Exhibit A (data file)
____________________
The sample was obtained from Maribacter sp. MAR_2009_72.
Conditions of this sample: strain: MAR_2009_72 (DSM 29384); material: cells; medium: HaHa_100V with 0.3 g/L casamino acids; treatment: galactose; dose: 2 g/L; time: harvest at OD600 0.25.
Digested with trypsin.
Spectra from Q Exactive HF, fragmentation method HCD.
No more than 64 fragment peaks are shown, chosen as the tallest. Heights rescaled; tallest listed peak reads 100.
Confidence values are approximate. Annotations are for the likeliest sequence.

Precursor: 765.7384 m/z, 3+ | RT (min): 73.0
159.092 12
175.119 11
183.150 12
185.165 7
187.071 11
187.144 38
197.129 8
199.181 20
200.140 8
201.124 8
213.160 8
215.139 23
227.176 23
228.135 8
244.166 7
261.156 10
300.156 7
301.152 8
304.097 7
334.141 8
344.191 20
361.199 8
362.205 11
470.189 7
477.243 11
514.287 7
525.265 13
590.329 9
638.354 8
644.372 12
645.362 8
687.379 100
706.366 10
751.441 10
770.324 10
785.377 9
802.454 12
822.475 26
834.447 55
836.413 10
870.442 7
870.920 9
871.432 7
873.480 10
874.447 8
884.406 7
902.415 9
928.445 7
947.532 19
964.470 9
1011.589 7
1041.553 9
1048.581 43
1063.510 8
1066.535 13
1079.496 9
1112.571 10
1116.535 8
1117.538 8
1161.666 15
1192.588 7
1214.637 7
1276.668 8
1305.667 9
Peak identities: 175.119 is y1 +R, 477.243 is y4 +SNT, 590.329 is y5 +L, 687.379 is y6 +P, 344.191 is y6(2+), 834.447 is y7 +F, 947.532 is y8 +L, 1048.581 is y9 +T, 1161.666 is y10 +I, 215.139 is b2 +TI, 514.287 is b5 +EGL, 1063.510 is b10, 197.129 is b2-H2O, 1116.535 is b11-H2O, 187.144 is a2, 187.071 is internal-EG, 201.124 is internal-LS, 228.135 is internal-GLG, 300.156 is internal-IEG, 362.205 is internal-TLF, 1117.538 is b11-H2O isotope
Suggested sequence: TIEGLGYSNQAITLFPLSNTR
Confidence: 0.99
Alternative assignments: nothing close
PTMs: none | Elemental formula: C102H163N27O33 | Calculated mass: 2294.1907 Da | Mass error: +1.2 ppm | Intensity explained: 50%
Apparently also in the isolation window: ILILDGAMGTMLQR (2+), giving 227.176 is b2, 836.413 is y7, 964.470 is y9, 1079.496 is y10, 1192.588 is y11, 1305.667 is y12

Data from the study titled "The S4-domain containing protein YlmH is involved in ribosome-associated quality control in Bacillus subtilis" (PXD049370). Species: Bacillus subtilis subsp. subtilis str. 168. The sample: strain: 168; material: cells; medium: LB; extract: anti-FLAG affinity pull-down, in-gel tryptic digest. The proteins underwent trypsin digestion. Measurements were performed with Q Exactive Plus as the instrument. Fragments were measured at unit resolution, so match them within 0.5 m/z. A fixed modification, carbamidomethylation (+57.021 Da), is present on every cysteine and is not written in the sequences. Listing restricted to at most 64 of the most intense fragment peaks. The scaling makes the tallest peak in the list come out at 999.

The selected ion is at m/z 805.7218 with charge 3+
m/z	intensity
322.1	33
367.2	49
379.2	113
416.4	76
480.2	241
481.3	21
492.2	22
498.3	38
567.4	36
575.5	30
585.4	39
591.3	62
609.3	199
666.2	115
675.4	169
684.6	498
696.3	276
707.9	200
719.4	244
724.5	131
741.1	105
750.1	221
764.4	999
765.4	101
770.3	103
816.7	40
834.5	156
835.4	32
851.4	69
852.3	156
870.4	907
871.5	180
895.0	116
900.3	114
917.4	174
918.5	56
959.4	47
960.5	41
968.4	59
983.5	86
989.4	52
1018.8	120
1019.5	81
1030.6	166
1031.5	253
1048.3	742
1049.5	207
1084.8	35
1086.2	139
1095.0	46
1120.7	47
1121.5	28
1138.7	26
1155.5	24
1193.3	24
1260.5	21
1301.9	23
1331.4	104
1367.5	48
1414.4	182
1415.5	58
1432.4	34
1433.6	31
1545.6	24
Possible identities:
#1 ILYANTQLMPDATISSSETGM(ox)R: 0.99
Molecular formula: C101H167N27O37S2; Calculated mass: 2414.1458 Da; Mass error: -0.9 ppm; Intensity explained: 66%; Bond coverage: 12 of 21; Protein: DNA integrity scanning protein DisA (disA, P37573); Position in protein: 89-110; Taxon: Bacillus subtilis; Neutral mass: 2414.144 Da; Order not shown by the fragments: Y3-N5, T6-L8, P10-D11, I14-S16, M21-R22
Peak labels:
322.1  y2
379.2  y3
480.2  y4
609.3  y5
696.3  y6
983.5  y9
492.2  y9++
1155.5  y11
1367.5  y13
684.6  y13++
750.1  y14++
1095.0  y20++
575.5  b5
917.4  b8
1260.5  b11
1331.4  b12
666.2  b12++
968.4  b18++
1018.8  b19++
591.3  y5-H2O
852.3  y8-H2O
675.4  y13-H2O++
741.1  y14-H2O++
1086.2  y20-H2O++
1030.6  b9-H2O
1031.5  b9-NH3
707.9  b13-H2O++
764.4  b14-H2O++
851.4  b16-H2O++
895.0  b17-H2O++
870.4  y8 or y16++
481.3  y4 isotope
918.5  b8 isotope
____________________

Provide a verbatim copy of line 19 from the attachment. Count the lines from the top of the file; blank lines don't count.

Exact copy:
215.139 23